What you can expect to see from me this year

In this blog, I’m going to discuss some the techniques I’ll be using and as such what you can expect to see from my photography this year.

Black and White

As I mentioned in my last blog, I want to shoot a lot more sunrises. The problem with sunrises is that you wake up when it’s still dark and determining the cloud cover and how it will affect your photos can be a little difficult at that time of day. So when the sky doesn’t open up with vibrant colours, black and white is sometimes the answer, and this is what happened when I took this shot at Mentone beach yesterday morning.

Long exposure

Last year I purchased some Neutral Density filters which are really just pieces of tinted glass. They’re kind of sunglasses for your camera that allow you to take longer exposures. This is great for water and clouds. It can either bring smoothness to water or create motion within it depending on the length of the exposure and the speed of the water. I really love these types of images and under the right conditions can bring a painterly look to images.

Night sky

I have had a little taste of shooting stars but haven’t taken it too far. A few years back on a sailing trip from Geelong to Melbourne one evening I got to experience the Milky Way. There isn’t much light pollution in the middle of the bay and the sky was amazing, I’d really love to capture it. This year I’m going to get my butt into gear and do it. I have a couple of locations in mind so stay tuned for this.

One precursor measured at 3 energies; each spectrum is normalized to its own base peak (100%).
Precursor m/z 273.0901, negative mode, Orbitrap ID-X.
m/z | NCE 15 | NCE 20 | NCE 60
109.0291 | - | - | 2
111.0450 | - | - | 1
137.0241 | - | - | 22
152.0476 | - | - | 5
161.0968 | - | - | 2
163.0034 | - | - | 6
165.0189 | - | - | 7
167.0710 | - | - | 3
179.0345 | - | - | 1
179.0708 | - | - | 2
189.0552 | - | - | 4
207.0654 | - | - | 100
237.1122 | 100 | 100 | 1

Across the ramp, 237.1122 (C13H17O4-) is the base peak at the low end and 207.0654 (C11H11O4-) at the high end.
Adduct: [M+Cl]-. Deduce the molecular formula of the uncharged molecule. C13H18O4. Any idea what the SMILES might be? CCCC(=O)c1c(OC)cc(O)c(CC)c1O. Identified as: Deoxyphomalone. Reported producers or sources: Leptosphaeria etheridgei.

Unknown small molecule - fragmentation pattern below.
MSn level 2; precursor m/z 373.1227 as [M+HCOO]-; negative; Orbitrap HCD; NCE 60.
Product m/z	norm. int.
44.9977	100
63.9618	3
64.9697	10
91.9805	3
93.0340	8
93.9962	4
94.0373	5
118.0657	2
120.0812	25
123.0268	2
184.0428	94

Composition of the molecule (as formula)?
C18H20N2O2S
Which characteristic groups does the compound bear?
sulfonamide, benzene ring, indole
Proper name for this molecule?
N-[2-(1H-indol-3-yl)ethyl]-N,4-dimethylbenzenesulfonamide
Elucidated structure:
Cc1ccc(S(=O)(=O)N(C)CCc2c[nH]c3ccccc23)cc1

Light painting

This is technique used at twilight or night. It involves using a torch to ‘paint’ light on the subject. I did this once when I was in Alaska, it’s how I captured the hut for those of you that know the photo. I’ve been wanting to do it again but haven’t found the right subject to use. I’m on the lookout this year to find subjects for this, I even have some coloured gels to put in front of the torch to create some different and interesting images.

Day time exposures

I used to think that the best time of day was when the sun was just below the horizontal (either just before sunrise or just after sunset) because that’s when the colours in the sky are the most vibrant. Well, that’s not always true because the sky can change so much in the space of an hour. I have even been noticing that people are capturing great cityscape and seascape images during the day… a time when a landscape photographer wouldn’t typically be shooting. Furthermore, on a cloudy day you can get some interesting light when the sky opens up and casts beams of light down. This can generate some great contrast. I’m setting myself the challenge this year to capture some great day time exposures. I’ll typically be using Neutral Density filters to create long exposures and also hope to capture some interestingly lit images.


I hope to buy an infrared filter soon. These filters capture the infrared light, that part of the spectrum we can not see with our eyes. I’ll be still be shooting landscapes, you’ll just see them with a completely different look. 

Time blend 

I’m at war with myself on this technique. A big part of me thinks it’s cheating too much but another part of me knows that some great images can be make using this technique. It’s when you capture numerous images over a time period (in the one day) such as sunset, twilight and evening. You blend the best parts of each time of day to create one image. I once heard someone say that that whole time frame is really beautiful and he wants to showcase the whole experience in one photo. Whether it’s cheating or not, I’m going to experiment with it and see how I go. 


Jarrod McShane